South Africa 15.2.2015 04:45 pm

SAPS drawn into SONA politics

FILE PICTURE: Police officers arrest a Democratic Alliance supporter near Parliament in Cape Town before President Jacob Zuma's state of the nation address, Thursday, 12 February 2015.Picture: Nardus Engelbrecht/SAPA

FILE PICTURE: Police officers arrest a Democratic Alliance supporter near Parliament in Cape Town before President Jacob Zuma's state of the nation address, Thursday, 12 February 2015.Picture: Nardus Engelbrecht/SAPA

Police should not be drawn into political affairs in Parliament, as they were during the state-of-the-nation address, Western Cape community safety MEC Dan Plato said on Sunday.

“It is critical that Saps is not used as muscle for hire against opposing voices or for party-political gain,” Plato said in a statement.

“This appears to be what police officers were used for during the state-of-the-nation address on Thursday night, he said.

Officers who were apparently part of the public order police unit removed Economic Freedom Fighters MPs from the National Assembly when they disrupted President Jacob Zuma’s speech.

Plato said he had asked national police commissioner Riah Phiyega and Western Cape provincial commissioner Arno Lamoer to clarify the police’s actions.

He said parliamentary security staff reported to Parliament and its structures and the police reported to the executive.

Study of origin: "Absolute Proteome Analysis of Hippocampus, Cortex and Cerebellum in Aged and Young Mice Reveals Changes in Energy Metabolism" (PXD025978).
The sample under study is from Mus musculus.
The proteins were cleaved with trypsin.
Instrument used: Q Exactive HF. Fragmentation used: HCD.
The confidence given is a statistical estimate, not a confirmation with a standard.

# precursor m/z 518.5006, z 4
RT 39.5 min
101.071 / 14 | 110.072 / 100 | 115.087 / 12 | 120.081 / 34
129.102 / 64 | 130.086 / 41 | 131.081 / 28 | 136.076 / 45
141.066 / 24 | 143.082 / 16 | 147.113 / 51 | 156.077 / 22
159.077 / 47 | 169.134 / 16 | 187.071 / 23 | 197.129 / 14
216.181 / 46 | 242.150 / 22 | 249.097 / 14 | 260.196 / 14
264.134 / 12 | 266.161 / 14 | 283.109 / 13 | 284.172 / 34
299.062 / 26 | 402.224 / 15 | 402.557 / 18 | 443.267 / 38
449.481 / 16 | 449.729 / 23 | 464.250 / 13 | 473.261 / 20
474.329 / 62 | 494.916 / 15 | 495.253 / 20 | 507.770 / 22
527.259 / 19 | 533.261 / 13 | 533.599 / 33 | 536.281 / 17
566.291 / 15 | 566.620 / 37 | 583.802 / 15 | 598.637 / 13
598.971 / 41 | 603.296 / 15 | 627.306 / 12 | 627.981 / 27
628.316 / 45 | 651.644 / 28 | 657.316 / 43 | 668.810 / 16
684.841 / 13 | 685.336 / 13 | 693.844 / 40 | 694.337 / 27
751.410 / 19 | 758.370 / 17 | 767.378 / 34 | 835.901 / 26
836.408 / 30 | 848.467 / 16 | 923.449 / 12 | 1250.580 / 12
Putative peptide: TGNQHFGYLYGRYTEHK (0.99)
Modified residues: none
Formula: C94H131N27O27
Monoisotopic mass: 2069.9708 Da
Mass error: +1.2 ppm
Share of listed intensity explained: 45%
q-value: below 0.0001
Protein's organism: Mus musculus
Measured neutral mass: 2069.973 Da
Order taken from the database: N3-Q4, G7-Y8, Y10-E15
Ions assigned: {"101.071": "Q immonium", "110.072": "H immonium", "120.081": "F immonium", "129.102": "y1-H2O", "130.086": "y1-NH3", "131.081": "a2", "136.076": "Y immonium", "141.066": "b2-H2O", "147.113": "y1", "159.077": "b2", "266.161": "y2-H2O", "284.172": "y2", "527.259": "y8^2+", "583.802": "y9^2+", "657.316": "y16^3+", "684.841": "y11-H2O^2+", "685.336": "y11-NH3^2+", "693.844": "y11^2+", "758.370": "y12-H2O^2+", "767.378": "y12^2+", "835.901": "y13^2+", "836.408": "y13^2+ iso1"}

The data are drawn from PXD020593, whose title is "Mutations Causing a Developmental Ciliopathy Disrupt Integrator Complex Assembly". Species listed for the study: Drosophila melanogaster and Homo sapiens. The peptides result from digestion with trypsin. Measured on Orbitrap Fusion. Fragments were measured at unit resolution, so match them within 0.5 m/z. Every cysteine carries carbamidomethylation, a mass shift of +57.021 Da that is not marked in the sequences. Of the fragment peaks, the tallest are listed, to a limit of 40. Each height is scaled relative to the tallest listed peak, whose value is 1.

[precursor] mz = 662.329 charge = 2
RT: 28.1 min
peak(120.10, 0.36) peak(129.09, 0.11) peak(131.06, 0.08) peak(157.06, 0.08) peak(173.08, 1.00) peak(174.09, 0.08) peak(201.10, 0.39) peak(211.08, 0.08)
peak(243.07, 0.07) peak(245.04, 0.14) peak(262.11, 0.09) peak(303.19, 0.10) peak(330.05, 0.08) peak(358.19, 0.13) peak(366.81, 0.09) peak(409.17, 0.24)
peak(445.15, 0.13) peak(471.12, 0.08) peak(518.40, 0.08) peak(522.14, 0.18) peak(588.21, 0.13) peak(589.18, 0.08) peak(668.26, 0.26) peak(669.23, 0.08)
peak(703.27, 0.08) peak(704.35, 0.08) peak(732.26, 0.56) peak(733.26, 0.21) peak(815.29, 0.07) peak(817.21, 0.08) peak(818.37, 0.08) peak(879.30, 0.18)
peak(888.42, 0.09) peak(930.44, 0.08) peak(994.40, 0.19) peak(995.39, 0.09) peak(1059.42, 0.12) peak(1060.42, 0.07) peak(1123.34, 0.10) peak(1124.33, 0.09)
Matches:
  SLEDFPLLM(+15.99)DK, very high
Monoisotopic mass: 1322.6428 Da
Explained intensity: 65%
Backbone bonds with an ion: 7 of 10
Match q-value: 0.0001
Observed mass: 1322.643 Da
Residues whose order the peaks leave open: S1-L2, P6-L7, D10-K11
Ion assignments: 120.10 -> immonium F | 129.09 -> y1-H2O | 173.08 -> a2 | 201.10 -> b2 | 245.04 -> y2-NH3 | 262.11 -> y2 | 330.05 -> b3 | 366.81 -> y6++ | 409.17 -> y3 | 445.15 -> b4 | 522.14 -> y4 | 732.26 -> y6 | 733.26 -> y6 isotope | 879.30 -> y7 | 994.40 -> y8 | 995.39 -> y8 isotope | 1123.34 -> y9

On Thursday, however police entered the house when Speaker Baleka Mbete called for EFF MPs to be removed.

“[This] means that the state-controlled police infringed on the independence of Parliament and violated the South African Constitution.”

Plato said he had been told that heavily-armed police officers were seen readying themselves before proceedings started.

“The validity of these claims needs to be confirmed and if true, needs to be explained, particularly, on whose instruction they had gathered outside the Chamber, why such extreme measures were adopted and why such an excessive use of force was chosen,” he said.

Plato was concerned about the force allegedly used, including water cannons, to disperse people who had gathered to peacefully protest.

He said while he understood the state-of-the-nation address required increased security to protect the president, the executive, judiciary, MPs and foreign dignitaries, the police were out of their jurisdiction.

Zuma’s speech was delayed by complaints from MPs and the media that the cellphone signal in the National Assembly had been jammed. The device was turned off before Zuma took to the podium.

DA MPs walked out before the speech when Speaker Baleka Mbete and National Council of Provinces chairwoman Thandi Modise failed to explain if police, or Parliament’s security officers, were used to remove the EFF’s MPs.

 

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